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15-16. Creating an SSIS Catalog

15-16. Creating an SSIS Catalog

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Chapter 15 ■ Logging and Auditing



7.



Expand Configuration Properties in the left-hand pane and click Deployment. Add

the server to which you will be deploying the project and the Server Project Path. The

dialog box should look like Figure 15-9.



Figure 15-9.  SSIS project properties for deployment

8.



Click OK to finish configuring the project properties.



9.



Deploy your SSIS package by right-clicking project in the Solution Explorer and

choose Deploy.



10.



Click Next if you see the start page.



11.



In the Select Source pane, confirm that the project is the one that you wish to deploy.

The dialog box should look like Figure 15-10.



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Figure 15-10.  Selecting the source project to deploy to an SSIS catalog

12.



Click Next.



13.



In the Select Destination pane enter or browse for the server and path to which you

wish to deploy the project. The dialog box should look like Figure 15-11.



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Figure 15-11.  Selecting the source project to deploy to an SSIS catalog

14.



Click Next. The dialog box should look like Figure 15-12.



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Figure 15-12.  The project deployment review pane

15.



Click Deploy. The results pane of the Deployment wizard will appear once the project

has been deployed. It will be similar to Figure 15-13.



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Chapter 15 ■ Logging and Auditing



Figure 15-13.  The results pane following the successful deployment of an SSIS project

16.



Click Close.



How It Works

In essence, the SSIS catalog is an SQL Server database that allows you to store SSIS projects. Once a project is

deployed into this database—or Catalog as it is called—you can run packages from a centralized location. You

can also request different levels of logging for events and counters without making any modifications to the

packages that have been deployed to the catalog.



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The process that we used consists of the following four steps:





Create the SSISDB database that SQLServer uses to manage SSIS projects.







Create any folder(s) into which you want to deploy your project.







Prepare the project.







Deploy the project.



It is, quite simply, as easy as that. You can then see any projects that you have deployed by expanding the

Integration Services Catalogs folder for the server to which you deployed the project. You will see the folder

that you created, the project, and all the packages in the project—something like the completely trivial example

shown in Figure 15-14.



Figure 15-14.  The Integration Services Catalog in SSMS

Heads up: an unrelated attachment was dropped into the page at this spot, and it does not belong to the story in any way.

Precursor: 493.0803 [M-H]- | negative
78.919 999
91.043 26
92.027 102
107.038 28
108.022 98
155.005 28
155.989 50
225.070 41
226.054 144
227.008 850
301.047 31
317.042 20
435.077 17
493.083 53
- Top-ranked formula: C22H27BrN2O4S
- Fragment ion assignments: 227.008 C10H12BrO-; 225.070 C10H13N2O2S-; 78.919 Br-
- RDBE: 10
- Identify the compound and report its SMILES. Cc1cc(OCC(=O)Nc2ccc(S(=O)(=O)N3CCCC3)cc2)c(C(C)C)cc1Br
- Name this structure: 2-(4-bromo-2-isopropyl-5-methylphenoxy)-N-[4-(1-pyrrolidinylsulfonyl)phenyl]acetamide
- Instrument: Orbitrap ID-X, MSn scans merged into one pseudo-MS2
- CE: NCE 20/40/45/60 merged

Hints, Tips, and Traps





The SSIS catalog database is called SSISDB and this name cannot be changed.







When redeploying a project, you get an alert warning you that you are about to overwrite

an existing project.







You can run any packed stored in the catalog by right-clicking it in SSMS and selecting

Execute . . . followed by OK.







CLR Integration must be enabled for an SSIS catalog to be created. If this is not the case in

your environment, the following is the T-SQL snippet to enable it:

sp_configure 'show advanced options', 1;

GO

RECONFIGURE;

GO

sp_configure 'clr enabled', 1;

GO

RECONFIGURE;

GO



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Chapter 15 ■ Logging and Auditing



15-17. Reading Logged Events and Counters from the SSIS

Catalog

Problem

You want to look quickly at the events and counters made available in the SSIS catalog using SQL Server 2012.



Solution

Display the prebuilt reports made available from SSMS. Here is how:

1.



Expand Integration Services Catalogs ➤ SSISDB ➤ ➤ Projects ➤

➤ Packages.



2.



Right-click the package to execute and choose Execute.



3.



Select the Advanced pane and set the logging level to Performance.



4.



Click OK. The package will run. The following dialog box will appear as in Figure 15-15.



Figure 15-15.  Opening an Overview report in SSMS

5.



Click Yes to show Overview report. You will see something like Figure 15-16.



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Figure 15-16. The Overview report in SSMS

6.



You can refresh a report while the underlying package is still running. Indeed, you

should always ensure that a package has finished before using any data provided by

the catalog reports.



How It Works

Now that you have deployed a project to the SSIS catalog, you can view events and metrics every time that you

run a package. Indeed, this option is available by default when you use SSMS to run a package from the catalog.

The following are the three basic reports that are available:





The Overview report







The Performance report







The Messages report



You can switch from one to another by clicking the hyperlinks in each report. You can also see the execution

details for each task in a package by clicking the Execution Path elements in the Overview report. In Figure 15-16,

these are \Test and \Test\CarSalesDataFlow.

The SSIS catalog lets you choose a logging level; however, it must be chosen before executing a package. The

four available levels are shown in Table 15-9.



 T

Note table 15-9 is taken with permission from Matt Masson’s blog entry at

www.mattmasson.com/index.php/2011/12/what-events-are-included-in-the-ssis-catalog-log-levels/.



Matt is coauthor of SQL Server 2012 Integration Services Design Patterns (apress, 2012).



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